3D Printed Filtration Systems: Possible Or Not?

The factors analyzed to determine if membrane 3D printing is feasible

The factors analyzed to determine if membrane 3D printing is feasible

There’s some interesting research on the ability of 3D printing technologies and their ability to produce unusual membranes. 

Membranes are essentially specialized filters whose shape permits or allows particles of particular sizes to pass through.  They’re used in a wide variety of industrial applications, but currently have a number of manufacturing constraints. 

Sounds familiar? I thought so too. The proposition is whether 3D printing technologies could be used to produce unusual or better membranes. A study in this regard was undertaken by the Centre for Advanced Separations Engineering and Department of Chemical Engineering, University of Bath, and the School of Chemical Engineering and Advanced Materials, Newcastle University, both in the UK. 

While some industries, particularly aerospace, have leveraged 3D printing technologies to produce unusual parts that could not have been manufactured in other ways, could the same effect be true for membranes? 

Membranes are a bit different than an aircraft or rocket part in that they require extremely fine details. But if you could 3D print microscopic shapes, then it is theoretically possible to design membranes that could operate in vastly different and more complex ways than current approaches. 

Perhaps you could design a complex membrane shape that would capture certain types of particles based on their geometry. Or you could design a shape that would be easily cleaned. Or both. Perhaps a multi-layer membrane could perform seemingly magical acts of filtration by combining several steps of a process. 

Toxic materials might be purified, liquids cleansed, materials separated in ways not yet imagined. 

It sounds great, but could this be done with current 3D printing technologies? The study identified these characteristics as requirements to 3D print such styles of membranes:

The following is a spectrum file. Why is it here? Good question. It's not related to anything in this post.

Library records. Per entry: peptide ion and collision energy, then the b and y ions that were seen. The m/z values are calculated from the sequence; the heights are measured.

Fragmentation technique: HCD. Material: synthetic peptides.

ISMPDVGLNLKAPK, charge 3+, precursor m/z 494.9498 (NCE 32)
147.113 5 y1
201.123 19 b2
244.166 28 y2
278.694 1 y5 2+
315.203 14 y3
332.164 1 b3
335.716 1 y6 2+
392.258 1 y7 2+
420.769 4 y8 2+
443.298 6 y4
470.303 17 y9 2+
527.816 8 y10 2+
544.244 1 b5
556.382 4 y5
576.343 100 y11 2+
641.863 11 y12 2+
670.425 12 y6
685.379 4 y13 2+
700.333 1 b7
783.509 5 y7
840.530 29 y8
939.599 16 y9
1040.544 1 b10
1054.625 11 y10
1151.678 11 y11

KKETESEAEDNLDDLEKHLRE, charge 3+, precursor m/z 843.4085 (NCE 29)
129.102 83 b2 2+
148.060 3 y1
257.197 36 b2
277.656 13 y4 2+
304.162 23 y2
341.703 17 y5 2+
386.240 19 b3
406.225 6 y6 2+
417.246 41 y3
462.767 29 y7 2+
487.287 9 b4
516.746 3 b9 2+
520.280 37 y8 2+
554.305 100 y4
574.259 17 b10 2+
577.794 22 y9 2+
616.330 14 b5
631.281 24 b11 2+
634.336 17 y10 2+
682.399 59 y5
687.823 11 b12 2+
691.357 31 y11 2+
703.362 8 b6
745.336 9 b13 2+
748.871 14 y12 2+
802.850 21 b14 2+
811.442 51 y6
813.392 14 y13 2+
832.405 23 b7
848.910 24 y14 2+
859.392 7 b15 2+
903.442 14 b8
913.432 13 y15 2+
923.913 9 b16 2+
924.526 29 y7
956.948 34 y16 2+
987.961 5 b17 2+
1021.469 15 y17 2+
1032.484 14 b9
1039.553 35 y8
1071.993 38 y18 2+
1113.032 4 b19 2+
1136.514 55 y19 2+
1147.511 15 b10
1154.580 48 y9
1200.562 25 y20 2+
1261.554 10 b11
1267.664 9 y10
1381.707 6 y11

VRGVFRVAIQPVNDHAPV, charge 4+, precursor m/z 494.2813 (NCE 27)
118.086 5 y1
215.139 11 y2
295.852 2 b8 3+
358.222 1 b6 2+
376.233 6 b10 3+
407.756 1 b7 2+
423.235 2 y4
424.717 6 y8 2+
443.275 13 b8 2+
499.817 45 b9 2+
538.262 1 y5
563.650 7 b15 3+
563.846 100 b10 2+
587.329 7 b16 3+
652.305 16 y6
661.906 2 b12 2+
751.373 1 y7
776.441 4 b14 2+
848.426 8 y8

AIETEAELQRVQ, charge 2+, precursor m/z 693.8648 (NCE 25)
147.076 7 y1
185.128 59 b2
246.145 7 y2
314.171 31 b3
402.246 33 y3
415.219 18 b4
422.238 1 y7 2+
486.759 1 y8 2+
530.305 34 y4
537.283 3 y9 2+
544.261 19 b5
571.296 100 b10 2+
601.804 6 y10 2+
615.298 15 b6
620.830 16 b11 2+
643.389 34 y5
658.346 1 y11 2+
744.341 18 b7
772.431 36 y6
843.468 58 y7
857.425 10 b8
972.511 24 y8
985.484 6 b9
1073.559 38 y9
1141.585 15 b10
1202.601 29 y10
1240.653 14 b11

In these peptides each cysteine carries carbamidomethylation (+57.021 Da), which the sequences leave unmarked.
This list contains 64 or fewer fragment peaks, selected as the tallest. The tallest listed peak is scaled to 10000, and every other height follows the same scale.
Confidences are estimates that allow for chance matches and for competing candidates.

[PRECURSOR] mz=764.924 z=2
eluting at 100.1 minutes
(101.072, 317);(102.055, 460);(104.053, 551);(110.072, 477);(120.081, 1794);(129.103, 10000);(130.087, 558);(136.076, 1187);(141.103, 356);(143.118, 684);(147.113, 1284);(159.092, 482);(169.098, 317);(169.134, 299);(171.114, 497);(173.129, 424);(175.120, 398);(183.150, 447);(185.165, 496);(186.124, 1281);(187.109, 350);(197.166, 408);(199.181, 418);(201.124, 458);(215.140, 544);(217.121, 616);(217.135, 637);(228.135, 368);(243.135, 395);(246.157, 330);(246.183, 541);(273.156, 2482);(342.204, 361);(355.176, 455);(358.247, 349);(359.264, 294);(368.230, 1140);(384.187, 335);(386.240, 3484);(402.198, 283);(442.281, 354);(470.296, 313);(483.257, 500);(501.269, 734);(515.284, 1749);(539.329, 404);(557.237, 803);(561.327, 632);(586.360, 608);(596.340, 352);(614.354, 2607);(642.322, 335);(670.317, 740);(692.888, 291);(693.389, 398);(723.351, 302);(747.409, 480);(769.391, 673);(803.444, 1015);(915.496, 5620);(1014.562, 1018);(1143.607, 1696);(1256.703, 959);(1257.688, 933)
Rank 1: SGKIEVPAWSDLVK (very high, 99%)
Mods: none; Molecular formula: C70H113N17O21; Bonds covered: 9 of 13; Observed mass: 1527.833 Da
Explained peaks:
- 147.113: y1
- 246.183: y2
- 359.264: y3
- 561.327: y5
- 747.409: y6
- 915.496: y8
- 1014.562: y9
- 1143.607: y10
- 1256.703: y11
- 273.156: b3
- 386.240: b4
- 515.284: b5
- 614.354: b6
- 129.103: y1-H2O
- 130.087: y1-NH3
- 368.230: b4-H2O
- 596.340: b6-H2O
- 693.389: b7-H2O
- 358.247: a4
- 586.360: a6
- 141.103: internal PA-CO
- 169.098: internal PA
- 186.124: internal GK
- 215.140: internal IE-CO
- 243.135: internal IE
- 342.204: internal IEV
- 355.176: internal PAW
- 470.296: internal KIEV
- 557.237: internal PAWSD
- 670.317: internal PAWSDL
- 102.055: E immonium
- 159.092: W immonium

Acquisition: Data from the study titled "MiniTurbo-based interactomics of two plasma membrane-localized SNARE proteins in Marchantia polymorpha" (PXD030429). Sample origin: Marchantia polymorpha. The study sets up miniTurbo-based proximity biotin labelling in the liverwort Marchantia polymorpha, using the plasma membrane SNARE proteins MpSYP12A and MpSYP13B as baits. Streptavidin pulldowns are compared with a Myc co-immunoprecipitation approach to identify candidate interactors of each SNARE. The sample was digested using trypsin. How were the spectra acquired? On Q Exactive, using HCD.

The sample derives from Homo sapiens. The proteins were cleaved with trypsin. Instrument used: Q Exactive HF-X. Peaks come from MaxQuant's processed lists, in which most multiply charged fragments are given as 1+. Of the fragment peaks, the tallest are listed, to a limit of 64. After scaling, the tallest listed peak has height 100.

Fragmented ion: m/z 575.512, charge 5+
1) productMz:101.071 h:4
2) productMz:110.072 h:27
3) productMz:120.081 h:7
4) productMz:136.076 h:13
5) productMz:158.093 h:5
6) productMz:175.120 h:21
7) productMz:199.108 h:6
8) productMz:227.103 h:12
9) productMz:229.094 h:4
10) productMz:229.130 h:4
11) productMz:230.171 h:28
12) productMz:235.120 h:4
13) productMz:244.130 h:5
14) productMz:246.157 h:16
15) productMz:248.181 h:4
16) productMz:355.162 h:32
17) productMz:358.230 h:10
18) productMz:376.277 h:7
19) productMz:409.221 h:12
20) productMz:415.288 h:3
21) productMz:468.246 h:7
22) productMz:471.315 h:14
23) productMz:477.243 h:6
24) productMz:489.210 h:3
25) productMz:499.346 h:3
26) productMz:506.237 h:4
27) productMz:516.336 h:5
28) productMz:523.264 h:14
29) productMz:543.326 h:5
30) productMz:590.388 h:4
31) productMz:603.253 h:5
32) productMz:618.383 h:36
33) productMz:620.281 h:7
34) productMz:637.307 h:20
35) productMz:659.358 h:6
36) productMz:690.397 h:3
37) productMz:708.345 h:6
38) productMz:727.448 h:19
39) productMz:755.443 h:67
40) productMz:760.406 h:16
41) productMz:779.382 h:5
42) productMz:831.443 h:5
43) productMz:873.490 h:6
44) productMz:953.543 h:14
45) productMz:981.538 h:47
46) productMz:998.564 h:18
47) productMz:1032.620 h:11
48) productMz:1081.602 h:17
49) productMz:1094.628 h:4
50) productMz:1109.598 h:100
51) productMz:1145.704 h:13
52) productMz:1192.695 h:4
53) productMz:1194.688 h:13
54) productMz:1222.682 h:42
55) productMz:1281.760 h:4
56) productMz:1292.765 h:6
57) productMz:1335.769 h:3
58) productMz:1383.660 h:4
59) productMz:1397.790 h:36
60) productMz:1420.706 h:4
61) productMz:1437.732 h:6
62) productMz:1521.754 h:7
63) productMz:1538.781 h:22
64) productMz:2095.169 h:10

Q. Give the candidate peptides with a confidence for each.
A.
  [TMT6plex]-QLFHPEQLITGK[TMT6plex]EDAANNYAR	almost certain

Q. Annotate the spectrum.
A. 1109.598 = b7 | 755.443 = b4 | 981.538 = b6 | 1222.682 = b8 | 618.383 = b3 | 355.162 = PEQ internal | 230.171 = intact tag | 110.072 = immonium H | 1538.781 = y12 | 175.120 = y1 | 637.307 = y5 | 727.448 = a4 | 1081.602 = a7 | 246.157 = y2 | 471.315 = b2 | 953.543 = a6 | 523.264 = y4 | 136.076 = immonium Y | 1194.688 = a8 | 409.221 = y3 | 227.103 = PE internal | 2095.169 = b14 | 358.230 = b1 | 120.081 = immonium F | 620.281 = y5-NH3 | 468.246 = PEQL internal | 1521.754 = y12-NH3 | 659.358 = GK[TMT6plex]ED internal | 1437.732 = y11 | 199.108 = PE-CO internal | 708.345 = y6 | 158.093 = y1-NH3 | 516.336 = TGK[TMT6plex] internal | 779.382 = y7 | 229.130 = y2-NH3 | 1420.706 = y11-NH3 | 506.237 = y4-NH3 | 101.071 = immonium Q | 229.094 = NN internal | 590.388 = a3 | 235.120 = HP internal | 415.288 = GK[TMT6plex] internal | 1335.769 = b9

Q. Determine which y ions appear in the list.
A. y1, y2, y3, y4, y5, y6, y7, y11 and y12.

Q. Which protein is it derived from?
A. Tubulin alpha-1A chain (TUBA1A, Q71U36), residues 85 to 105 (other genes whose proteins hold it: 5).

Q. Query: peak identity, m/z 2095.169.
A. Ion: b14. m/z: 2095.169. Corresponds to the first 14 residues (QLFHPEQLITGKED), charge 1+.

• Resolution: High resolution needed – in nanometer range resolution
  • Accuracy: Need to be able to print the membrane as designed, inclusive of the effect of pre-treatment and post-treatment steps (e.g. removal of support material)
  • Build size: Need to be able to print actual membrane sizes (e.g. >1 m in width)
  • Speed: Generally as fast as possible to minimise build time
  • Printed materials: Extension of compatible 3D printable materials to include the common materials used for membranes
  • Mechanical properties: Materials which are able to resist high pressure processes (1– 40 bar) and a range of different solutes and solvents
  • Support: Smooth (low roughness) and strong support that can be easily removed or AM system that does not need support
  • Cost: Competitive and comparable to phase inversion membrane fabrication.

One requirement I disagree with is the size. If you require a membrane with more than 1 meter in width, you could also assemble a series of smaller membranes together in an array to accomplish the same feat, although at greater cost. 

The study surveyed literally all major 3D printing processes, equipment and materials to determine whether this is possible today. Their conclusion: 

We have illustrated that current AM techniques are not cost-effective for membrane fabrication and are projected to remain non-competitive to conventional membrane fabrication techniques due to the requirement of complex printing technologies and materials in the short/medium term. However, future AM techniques may be targeted for niche membrane markets whereby specific membrane design requirements are needed. Current printing technology is able to print dense membranes as well as porous one with resolutions from ~100 nm, thus are unsuitable for ultrafiltration and nanofiltration. 

That’s what I would have expected to see: too expensive and insufficient detail. But that could certainly change in the future. Please take a look at this interesting and very detailed analysis. 

Via Science Direct

General Fabb

Kerry Stevenson, aka "General Fabb" has been writing Fabbaloo posts since he launched the venture in 2007, with an intention to promote and grow the incredible technology of 3D printing across the world. So far, it seems to be working!

+